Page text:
Ever wonder what the raised height of Washington’s head is on a U.S. quarter? Or the thickness of different inks on a chocolate bar wrapper?
Researchers at Carnegie Mellon University’s School of Computer Science and the Israel Institute of Technology’s Technion have created a new generation of 3D sensors capable of capturing such micron-scale depth detail.
“The sensors we have been working on have a resolution measured at the micrometer scale,” said Ioannis Gkioulekas, an assistant professor in CMU’s Robotics Institute. “That is a thousand times more resolution than current LiDAR and time-of-flight sensors.”
This incredible amount of depth detail is obtained using a technique called “interferometry,” which measures the interference of superimposed waves — in this case, light — to extract information.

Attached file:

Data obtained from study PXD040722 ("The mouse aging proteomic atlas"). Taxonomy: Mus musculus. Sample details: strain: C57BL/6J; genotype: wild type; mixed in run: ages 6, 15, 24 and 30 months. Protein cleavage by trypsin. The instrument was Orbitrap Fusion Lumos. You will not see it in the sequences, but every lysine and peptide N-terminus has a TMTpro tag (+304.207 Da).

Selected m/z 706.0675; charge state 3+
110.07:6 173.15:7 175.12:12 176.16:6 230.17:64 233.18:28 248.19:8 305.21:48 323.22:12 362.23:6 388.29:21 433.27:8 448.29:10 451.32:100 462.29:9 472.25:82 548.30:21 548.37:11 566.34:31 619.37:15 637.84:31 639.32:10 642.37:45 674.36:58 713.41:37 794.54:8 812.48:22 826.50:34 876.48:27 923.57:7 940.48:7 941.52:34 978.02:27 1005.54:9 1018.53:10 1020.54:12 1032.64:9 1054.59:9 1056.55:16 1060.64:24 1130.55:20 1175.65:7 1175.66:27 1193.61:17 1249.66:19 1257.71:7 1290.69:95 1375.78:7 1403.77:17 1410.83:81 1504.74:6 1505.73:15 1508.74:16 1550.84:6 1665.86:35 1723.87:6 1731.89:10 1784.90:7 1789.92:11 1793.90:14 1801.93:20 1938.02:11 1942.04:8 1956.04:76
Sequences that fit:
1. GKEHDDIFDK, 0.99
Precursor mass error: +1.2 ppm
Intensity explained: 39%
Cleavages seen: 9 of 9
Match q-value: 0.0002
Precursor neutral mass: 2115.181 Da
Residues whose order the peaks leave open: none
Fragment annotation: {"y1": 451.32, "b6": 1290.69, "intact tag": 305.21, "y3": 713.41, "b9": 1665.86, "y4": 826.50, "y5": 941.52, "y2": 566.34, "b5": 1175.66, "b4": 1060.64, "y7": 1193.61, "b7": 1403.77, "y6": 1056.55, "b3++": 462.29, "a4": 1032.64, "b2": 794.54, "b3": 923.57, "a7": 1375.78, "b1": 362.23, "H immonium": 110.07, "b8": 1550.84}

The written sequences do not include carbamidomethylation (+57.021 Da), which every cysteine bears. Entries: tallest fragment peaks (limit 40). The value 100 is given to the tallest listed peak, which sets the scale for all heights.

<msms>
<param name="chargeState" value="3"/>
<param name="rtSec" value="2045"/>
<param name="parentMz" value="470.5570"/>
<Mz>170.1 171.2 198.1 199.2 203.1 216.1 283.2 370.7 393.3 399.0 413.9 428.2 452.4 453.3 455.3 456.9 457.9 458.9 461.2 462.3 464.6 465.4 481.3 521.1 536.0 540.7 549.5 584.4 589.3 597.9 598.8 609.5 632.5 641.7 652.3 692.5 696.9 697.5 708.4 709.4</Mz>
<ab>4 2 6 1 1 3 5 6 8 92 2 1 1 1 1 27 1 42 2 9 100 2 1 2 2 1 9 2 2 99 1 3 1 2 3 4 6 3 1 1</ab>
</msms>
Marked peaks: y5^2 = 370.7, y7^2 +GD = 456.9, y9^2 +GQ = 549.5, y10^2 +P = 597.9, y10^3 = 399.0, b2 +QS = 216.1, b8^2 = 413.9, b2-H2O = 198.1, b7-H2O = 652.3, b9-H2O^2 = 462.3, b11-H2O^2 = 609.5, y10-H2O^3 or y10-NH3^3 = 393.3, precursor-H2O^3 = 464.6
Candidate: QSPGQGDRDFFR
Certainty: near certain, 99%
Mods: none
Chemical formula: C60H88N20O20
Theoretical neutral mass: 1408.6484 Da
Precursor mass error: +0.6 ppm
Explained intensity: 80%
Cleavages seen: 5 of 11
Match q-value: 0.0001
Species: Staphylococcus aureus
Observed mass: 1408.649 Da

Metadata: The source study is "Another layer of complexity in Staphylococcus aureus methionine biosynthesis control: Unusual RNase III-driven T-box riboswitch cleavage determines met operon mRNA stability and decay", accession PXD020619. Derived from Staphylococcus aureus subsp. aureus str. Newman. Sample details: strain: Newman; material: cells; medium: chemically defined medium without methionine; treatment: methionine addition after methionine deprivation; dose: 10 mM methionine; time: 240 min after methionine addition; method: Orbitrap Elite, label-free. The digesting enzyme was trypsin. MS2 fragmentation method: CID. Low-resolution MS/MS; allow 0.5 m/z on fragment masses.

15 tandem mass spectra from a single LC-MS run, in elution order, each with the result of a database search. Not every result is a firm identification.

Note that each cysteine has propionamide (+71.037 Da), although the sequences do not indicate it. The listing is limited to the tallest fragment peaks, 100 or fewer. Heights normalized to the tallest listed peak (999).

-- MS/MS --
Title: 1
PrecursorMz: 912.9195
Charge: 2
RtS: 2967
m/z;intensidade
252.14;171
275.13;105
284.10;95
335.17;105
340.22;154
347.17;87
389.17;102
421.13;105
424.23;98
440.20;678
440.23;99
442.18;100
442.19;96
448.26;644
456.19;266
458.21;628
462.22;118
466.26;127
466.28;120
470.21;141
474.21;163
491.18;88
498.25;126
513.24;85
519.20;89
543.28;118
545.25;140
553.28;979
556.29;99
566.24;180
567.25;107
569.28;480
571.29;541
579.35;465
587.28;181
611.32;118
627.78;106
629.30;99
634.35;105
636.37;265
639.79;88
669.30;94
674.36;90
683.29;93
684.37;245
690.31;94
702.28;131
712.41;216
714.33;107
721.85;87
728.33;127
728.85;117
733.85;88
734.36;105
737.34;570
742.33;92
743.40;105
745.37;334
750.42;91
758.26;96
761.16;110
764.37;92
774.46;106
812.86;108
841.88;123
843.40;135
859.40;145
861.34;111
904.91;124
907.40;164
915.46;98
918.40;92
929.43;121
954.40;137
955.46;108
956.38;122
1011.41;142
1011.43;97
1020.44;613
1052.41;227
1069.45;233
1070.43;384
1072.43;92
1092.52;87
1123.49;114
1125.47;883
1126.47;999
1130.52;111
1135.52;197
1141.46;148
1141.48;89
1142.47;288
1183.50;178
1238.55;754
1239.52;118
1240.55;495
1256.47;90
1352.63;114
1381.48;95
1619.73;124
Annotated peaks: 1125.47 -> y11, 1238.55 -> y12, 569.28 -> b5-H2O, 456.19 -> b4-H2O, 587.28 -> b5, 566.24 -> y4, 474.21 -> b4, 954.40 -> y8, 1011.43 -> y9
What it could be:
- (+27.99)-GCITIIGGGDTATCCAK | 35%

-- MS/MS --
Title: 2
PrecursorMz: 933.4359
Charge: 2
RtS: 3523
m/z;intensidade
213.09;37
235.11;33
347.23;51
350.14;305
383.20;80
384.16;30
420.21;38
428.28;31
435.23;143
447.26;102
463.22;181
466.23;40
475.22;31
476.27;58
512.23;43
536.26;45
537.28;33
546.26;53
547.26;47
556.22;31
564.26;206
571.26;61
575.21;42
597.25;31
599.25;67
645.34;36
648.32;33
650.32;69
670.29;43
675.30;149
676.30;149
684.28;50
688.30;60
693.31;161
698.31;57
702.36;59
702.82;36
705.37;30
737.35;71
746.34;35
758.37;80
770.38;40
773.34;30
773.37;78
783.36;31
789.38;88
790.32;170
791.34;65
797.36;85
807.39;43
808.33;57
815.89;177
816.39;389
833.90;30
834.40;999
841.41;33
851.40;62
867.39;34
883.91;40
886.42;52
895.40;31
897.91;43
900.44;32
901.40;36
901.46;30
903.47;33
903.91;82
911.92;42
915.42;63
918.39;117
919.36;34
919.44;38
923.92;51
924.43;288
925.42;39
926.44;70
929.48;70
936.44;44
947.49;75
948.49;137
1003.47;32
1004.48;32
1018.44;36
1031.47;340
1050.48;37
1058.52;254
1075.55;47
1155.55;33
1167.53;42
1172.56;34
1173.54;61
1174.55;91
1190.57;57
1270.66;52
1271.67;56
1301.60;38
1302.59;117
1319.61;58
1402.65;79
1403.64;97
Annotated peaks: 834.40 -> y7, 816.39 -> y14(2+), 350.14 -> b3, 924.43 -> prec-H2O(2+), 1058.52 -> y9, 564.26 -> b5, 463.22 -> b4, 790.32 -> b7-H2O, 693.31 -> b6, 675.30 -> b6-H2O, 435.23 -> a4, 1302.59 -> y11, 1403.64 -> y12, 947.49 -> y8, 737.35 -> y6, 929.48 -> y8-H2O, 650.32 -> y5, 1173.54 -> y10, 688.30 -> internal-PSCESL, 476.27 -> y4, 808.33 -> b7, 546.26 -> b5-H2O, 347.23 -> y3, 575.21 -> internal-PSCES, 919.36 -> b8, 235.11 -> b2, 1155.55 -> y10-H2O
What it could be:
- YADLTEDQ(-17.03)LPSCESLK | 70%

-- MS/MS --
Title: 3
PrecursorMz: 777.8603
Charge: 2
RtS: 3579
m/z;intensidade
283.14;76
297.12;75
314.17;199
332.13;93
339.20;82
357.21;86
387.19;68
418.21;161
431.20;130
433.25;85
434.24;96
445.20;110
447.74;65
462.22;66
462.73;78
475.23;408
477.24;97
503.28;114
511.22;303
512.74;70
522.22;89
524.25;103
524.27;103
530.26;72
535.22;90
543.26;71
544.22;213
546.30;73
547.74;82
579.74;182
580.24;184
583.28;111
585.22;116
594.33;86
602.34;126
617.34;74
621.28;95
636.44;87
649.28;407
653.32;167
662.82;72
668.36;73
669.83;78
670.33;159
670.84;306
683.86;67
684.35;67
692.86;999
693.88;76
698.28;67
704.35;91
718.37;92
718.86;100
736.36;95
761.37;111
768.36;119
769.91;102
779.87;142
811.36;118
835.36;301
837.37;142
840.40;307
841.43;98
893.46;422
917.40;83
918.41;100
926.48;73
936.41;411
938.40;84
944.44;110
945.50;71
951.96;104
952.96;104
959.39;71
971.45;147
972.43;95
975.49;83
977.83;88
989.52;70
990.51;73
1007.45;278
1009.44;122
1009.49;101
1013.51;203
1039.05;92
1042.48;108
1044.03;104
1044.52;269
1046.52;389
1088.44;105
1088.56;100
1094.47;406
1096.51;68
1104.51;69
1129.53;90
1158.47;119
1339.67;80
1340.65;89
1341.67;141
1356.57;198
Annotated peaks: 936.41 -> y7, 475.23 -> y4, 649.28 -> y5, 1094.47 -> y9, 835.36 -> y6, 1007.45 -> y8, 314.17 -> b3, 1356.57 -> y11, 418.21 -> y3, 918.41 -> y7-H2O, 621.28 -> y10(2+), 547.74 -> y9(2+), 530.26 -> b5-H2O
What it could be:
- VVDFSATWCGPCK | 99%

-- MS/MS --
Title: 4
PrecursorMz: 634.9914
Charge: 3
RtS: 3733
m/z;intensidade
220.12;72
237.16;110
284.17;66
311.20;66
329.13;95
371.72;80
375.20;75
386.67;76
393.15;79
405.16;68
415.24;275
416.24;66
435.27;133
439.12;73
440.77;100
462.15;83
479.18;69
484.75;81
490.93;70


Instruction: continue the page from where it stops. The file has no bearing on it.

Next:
Gkioulekas and Alankar Kotwal, a recent Ph.D. graduate in robotics, will present their work at the Computer Vision and Pattern Recognition Conference this month in Vancouver, Canada.
“One of the examples we spotlight is inspecting the fuselage of a Boeing 747 for small marks from particle impact during flight,” Gkioulekas said. “Other applications we discuss are in fabrication, medical imaging and robotic manipulation.”
The researchers have shown that this type of 3D sensing can be done passively, using only the sun as a light source with no need for lasers or other active lighting. With such minimal lighting requirements, the sensors can run in uncontrolled conditions outdoors using only a small cellphone battery to power the camera.
Detailed imaging is critical for applications such as inspection and fabrication, where fast and accurate 3D sensing at these scales is crucial. It is also valuable in areas like virtual reality, autonomous systems, medical imaging and other computer vision applications that require accurate 3D representations.